It's worth noting that the authors of the study mostly work for their subsidiary company, Sirtris Pharmaceuticals, who are based in Cambridge, Massachusetts.
Sirtris had been working on compounds that activate SIRT1 and their initial efforts yielded promising results, prompting London-based drug giant GSK to buy the company for US$720 million in 2008. The drugs are thought to mimic the effects of the red wine component resveratrol.
But then things changed:
Even at that time, a team led by Matt Kaeberlein, a biochemist at the University of Washington in Seattle2 questioned whether resveratrol directly activates SIRT1, which is involved in the anti-ageing effects of dietary restriction. Their experiments showed that resveratrol activated SIRT1 only when a fluorescent molecule used to gauge its activity was present. Scientists at biotechnology company Amgen in Thousand Oaks, California came to a similar conclusion last year.More.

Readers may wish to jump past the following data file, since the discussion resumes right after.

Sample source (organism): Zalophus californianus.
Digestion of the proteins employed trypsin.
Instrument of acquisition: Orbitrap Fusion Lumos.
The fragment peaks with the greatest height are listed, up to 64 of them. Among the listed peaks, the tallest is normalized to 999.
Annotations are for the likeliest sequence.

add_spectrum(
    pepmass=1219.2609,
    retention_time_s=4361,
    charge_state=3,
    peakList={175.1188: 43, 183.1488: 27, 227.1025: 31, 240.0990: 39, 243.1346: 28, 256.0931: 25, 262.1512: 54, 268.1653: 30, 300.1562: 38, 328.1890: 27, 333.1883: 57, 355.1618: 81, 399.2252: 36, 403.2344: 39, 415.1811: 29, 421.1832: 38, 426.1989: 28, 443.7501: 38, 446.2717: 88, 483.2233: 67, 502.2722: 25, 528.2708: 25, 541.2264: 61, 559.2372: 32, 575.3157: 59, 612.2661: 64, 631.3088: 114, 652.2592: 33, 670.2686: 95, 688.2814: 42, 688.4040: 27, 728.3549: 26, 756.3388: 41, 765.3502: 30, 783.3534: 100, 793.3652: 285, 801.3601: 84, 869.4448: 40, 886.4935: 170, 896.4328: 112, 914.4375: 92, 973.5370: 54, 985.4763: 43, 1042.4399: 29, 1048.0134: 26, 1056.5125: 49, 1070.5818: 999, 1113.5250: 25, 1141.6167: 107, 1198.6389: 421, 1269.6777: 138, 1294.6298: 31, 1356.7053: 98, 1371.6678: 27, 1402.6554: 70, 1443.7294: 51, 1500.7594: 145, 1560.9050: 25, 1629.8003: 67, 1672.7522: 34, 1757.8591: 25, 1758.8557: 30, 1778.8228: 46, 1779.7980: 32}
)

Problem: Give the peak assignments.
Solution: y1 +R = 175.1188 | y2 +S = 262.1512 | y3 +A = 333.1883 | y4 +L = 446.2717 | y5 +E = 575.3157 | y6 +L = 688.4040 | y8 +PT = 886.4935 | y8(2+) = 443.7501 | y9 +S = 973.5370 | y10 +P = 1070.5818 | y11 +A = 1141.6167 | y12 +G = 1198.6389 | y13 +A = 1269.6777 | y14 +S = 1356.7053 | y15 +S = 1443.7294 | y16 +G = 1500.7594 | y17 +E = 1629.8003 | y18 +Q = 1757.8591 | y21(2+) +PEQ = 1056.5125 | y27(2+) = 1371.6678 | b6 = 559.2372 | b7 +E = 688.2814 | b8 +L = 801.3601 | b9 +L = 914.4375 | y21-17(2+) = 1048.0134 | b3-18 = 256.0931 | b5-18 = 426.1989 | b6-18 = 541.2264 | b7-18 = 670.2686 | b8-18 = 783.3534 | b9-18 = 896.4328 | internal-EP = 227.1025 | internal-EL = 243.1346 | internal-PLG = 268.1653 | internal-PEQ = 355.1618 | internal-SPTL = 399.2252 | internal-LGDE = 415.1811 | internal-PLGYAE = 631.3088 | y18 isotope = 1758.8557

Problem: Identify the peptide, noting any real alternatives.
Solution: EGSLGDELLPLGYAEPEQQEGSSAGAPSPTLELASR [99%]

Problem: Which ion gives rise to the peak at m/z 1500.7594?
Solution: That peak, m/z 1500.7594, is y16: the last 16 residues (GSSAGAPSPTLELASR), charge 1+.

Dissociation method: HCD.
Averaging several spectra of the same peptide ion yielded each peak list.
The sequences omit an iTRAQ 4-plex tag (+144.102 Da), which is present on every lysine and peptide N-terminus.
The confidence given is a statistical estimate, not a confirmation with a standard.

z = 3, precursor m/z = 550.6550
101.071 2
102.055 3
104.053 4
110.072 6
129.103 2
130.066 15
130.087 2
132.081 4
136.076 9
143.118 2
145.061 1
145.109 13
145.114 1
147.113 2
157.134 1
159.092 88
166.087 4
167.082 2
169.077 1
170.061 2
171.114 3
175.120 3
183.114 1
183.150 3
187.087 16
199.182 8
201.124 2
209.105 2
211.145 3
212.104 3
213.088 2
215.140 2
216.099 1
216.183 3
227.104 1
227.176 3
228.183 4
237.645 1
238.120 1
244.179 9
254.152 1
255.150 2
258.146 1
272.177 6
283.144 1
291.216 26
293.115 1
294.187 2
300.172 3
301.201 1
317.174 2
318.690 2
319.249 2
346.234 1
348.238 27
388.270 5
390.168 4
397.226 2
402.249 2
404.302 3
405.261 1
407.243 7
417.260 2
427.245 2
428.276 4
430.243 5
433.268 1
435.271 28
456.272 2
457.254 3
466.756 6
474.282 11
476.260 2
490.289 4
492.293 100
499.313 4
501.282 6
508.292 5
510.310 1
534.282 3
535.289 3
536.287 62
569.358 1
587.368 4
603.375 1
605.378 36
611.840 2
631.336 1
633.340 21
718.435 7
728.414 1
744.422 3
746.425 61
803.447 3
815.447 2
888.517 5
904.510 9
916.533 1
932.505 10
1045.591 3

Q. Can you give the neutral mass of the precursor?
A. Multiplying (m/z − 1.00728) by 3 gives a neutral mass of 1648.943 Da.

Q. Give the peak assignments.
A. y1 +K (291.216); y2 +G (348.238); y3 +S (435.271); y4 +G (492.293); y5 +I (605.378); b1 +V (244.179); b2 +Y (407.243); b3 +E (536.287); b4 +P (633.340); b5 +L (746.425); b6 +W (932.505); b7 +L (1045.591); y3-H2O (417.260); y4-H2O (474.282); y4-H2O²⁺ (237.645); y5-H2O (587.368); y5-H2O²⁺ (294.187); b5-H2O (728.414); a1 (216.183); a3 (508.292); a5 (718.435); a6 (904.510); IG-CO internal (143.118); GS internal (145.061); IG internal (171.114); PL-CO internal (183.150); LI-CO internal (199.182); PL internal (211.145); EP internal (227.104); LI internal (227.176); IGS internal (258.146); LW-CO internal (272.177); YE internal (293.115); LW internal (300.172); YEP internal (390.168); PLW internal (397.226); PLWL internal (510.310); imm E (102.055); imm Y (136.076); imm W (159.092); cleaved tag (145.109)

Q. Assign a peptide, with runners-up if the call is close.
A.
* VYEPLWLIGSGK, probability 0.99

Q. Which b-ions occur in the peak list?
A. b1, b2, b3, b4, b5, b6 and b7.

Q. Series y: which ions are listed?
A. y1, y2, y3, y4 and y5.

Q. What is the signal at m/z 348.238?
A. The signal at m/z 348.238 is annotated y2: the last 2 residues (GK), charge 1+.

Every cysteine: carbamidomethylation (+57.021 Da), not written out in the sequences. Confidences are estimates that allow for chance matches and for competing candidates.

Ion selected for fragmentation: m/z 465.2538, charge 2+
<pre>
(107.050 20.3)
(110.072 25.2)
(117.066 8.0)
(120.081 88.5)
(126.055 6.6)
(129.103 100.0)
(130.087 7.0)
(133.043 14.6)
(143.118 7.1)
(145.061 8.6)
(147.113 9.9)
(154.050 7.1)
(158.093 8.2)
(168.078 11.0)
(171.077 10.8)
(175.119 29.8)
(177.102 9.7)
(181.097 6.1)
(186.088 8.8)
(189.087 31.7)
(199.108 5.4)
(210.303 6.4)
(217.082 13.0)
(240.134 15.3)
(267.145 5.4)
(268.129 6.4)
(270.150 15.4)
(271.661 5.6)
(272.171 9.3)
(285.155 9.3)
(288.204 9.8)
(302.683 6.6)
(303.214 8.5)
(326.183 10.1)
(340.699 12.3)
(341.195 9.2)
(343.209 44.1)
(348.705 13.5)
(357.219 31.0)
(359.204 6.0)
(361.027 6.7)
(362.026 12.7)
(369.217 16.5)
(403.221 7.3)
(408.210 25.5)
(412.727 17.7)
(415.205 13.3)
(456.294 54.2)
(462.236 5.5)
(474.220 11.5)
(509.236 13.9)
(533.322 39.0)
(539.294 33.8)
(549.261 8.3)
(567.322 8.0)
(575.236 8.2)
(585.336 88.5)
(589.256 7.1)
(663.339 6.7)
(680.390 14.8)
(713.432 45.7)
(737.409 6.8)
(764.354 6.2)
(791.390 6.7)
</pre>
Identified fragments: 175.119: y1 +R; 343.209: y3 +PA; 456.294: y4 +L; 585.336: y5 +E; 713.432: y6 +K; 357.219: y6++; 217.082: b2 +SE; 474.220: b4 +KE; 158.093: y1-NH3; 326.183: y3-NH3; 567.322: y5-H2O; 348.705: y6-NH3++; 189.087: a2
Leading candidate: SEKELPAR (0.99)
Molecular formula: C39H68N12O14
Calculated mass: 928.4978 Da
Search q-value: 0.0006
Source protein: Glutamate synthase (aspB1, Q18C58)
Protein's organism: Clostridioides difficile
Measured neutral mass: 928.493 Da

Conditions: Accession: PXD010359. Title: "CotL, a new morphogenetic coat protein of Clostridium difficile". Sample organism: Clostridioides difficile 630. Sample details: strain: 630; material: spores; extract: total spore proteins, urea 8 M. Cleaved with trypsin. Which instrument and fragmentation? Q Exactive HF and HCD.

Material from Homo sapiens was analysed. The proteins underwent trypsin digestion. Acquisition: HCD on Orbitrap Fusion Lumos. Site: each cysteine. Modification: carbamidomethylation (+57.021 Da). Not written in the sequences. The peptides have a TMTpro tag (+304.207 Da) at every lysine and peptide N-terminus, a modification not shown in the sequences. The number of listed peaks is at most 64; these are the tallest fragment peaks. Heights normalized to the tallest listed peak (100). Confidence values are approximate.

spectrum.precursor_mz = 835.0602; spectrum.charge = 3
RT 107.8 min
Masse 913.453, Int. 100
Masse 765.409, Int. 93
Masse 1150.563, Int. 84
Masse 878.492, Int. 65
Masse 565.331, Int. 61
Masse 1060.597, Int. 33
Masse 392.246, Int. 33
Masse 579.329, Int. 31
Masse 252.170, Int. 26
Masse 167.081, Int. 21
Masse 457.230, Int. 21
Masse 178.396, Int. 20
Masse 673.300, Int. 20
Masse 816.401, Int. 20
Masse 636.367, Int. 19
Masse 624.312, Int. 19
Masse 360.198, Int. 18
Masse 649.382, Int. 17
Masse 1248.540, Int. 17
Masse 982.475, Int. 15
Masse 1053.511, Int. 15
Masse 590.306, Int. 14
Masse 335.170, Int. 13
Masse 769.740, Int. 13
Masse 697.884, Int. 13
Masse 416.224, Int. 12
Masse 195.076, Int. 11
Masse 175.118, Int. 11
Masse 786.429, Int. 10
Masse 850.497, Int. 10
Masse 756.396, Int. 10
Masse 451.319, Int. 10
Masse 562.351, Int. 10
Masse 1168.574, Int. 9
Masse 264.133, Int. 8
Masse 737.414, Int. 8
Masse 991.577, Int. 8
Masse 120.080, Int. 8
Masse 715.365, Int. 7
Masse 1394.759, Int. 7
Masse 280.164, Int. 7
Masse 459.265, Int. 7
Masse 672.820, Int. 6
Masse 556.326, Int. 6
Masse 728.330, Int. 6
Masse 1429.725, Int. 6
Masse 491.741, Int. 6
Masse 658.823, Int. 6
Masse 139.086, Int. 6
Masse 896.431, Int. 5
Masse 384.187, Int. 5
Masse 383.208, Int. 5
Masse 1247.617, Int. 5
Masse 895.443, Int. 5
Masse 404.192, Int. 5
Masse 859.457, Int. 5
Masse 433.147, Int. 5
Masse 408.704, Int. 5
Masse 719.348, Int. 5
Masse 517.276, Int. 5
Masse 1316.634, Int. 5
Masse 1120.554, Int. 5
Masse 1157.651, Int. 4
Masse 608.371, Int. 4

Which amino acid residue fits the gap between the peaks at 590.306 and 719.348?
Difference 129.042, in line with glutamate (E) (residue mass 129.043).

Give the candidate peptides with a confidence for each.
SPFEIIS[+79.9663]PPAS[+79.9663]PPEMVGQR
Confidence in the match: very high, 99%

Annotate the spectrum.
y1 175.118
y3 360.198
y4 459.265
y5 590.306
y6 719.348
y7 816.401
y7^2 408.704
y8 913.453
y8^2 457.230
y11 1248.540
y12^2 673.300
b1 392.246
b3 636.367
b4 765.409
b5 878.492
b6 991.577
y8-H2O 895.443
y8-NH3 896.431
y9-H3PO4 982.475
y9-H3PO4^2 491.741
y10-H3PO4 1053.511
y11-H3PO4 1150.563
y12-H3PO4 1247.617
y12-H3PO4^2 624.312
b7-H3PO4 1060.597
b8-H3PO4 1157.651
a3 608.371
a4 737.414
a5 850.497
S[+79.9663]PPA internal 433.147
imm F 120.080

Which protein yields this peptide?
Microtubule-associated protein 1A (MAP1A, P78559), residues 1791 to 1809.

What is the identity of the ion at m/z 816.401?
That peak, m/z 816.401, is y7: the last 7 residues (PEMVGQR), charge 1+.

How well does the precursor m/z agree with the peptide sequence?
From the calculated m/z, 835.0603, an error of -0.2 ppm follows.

That critique resurfaced this year when scientists at Pfizer in Groton, Connecticut, raised a similar question over SIRT1-activating compounds being developed by GSK4. GSK says that these compounds are more potent than resveratrol at activating SIRT1 and therefore more useful as drugs.
"The papers did a lot of damage to a lot of people," says Ross Stein, a scientist at Sirtris and lead author on the company's new rebuttal.